Shinnecock Nation Achieves Federal Recognition

After 32 years of bureaucratic battles, the Shinnecock Indian Nation has finally received federal recognition as the 565th Tribe to hold a nation-to-nation relationship with the United States government. The Shinnecock Nation is based in Long Island, New York and has approximately 1300 enrolled members and 1200 acres of Tribal land.

The Bureau of Indian Affairs acknowledged the Shinnecock Indian Nation in a Final Determination in June of this year. During the 30-day comment period following the decision, a group called the Connecticut Coalition for Gaming Jobs and a faction of the Montauk Indians of Long Island filed late challenges, asking the Interior Board of Indian Appeals to reconsider the decision. On October 1,2010 the Board rejected the appeals, ruling that neither group had legal standing.

“This closes a chapter in the tribe’s 32 year long struggle to obtain recognition and opens a door to a bright future that will include new opportunities,” said Randy King, chairman of the Shinnecock Indian Nation Board of Trustees. “We’re finally here,” said Lance Gumbs, Shinnecock senior trustee and vice president of the National Congress of American Indians northeastern region. “It’s been 32-and-a-half years,”

As a federally recognized tribe, the Shinnecock are now eligible for federal funding for housing, health and education – and to open a long-planned casino. Congressman Tim Bishop, D-N.Y., released a statement in support of the Nation. “I am pleased that the Bureau of Indian Affairs swiftly dismissed the baseless challenge filed by opponents to the federal recognition of the Shinnecock Indian Nation. Today, the nation’s long struggle for recognition finally comes to an end, and a new chapter opens in their long and proud history. I look forward to helping the Shinnecock access the housing, educational and other important federal benefits they are entitled to under law. I will also continue my collaboration with tribal leaders to improve the standard of living on the Shinnecock Reservation and encourage responsible, sustainable economic development which benefits the tribe and our entire community,” Bishop said.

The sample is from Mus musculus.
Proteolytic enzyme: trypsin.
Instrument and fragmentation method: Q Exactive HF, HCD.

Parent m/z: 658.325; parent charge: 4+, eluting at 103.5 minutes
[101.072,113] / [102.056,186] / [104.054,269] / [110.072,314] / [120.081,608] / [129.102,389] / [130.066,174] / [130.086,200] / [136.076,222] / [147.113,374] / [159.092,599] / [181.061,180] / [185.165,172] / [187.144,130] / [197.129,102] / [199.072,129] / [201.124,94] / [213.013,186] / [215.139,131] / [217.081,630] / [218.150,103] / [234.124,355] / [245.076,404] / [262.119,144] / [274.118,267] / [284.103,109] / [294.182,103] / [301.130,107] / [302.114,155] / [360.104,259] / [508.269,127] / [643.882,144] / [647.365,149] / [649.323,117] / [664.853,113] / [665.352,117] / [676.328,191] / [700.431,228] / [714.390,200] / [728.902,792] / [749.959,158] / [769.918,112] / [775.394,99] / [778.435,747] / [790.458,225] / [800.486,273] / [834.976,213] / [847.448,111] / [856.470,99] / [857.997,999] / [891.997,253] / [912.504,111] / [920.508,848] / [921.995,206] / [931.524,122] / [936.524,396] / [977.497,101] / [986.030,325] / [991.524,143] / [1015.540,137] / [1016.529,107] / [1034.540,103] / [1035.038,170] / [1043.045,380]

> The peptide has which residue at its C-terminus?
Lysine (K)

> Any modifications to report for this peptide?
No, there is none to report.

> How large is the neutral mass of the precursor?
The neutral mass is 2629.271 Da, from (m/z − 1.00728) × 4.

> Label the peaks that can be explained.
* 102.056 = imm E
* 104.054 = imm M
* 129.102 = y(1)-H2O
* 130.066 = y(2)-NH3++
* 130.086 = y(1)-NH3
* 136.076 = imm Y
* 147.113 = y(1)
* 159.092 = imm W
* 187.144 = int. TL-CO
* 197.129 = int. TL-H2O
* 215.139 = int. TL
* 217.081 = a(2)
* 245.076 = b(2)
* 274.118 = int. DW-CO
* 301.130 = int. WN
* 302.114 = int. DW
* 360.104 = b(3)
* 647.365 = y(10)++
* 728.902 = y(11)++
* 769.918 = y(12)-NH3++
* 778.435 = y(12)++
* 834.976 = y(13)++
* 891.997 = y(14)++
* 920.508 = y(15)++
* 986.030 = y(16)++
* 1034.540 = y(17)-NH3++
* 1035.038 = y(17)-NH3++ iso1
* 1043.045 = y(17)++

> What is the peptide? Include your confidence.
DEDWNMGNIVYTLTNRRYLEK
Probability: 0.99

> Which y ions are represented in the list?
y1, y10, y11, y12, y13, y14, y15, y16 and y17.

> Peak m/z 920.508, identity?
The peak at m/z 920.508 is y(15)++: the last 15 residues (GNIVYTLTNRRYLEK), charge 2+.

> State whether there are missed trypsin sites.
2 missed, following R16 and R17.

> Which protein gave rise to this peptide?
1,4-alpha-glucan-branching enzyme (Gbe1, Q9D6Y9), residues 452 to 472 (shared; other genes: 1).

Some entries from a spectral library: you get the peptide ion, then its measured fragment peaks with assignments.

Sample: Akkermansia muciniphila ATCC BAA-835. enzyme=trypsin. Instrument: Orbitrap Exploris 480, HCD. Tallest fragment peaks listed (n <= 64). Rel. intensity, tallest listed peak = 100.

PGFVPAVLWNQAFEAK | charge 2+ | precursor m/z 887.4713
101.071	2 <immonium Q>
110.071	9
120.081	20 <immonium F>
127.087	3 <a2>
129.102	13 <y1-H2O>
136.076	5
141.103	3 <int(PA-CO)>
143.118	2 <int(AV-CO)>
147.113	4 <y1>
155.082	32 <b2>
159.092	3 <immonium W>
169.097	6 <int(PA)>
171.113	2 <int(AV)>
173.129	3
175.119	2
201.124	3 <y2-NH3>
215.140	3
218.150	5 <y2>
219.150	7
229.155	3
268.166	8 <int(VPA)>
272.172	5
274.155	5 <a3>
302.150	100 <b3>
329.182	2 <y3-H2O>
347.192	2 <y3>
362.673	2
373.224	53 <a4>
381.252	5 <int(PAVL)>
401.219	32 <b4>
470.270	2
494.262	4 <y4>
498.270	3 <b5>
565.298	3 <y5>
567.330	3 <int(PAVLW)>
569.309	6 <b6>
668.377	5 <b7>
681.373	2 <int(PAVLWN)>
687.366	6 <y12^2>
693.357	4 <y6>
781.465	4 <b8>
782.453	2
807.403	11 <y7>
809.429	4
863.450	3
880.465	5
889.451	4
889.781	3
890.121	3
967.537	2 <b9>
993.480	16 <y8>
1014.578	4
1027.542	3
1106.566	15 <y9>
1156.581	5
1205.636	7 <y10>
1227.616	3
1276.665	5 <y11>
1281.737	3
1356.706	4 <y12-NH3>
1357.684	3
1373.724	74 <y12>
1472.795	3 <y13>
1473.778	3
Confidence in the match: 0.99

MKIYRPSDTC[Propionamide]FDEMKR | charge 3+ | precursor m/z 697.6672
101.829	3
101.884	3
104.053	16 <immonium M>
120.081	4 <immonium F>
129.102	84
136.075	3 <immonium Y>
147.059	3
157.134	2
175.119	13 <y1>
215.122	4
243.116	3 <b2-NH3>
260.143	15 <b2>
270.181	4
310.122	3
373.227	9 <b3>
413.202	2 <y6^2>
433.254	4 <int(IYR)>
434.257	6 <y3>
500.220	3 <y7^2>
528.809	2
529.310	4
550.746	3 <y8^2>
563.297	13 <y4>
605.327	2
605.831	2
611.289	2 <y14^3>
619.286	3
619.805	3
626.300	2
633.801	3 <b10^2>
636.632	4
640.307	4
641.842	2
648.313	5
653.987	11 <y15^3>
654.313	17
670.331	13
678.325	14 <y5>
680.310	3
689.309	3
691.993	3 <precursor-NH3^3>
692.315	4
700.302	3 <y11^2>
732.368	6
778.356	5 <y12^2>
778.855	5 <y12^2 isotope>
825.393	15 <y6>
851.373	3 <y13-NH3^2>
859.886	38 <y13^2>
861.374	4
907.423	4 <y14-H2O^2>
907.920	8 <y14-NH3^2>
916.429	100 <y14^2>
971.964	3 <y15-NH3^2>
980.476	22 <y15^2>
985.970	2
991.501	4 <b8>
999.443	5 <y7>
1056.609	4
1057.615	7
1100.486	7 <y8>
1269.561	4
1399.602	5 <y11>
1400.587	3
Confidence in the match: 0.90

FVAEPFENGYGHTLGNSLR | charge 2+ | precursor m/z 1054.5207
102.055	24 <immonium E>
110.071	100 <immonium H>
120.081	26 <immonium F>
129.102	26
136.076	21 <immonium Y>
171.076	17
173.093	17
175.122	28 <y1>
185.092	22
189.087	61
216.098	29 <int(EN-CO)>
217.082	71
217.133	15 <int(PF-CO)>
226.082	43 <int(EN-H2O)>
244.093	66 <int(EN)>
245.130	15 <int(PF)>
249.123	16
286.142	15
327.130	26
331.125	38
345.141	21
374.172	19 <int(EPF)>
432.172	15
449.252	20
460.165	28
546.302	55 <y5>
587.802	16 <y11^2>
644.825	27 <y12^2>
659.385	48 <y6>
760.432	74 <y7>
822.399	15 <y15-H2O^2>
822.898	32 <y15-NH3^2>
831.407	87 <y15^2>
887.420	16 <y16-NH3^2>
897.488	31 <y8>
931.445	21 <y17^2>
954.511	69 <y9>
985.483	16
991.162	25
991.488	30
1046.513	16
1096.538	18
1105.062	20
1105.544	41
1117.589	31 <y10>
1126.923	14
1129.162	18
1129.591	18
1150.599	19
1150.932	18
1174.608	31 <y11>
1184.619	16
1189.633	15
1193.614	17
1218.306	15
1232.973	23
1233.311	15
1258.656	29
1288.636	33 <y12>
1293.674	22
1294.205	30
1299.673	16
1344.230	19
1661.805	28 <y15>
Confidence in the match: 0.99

Federal recognition will offer new opportunities for the Nation, but Shinnecock citizen Beverly Jensen maintains that the new status is not needed strengthen the Nation’s sense of identity or enhance its culture, which its people have worked hard to preserve for centuries. “It’s not something we can forget; it’s ingrained. We’re not going to run and find our culture now that we’re recognized. It’s what we do. It’s why we’re here. We’re here to preserve it,” Jensen said.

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Comments (2) Read through and enter the discussion with the form at the end
Dusty W Otero - October 17, 2010 11:38 PM

I am so Happy for all of you,,,good long life to all of you..

Katie McCuen - November 9, 2010 11:56 AM

Hi! I am doing a video project on the Shinnecock Nation and I wanted to know if the image of the seal is copyrighted? I wanted to use it in my assignment for my North American Indian Culture class.

Thanks,
Katie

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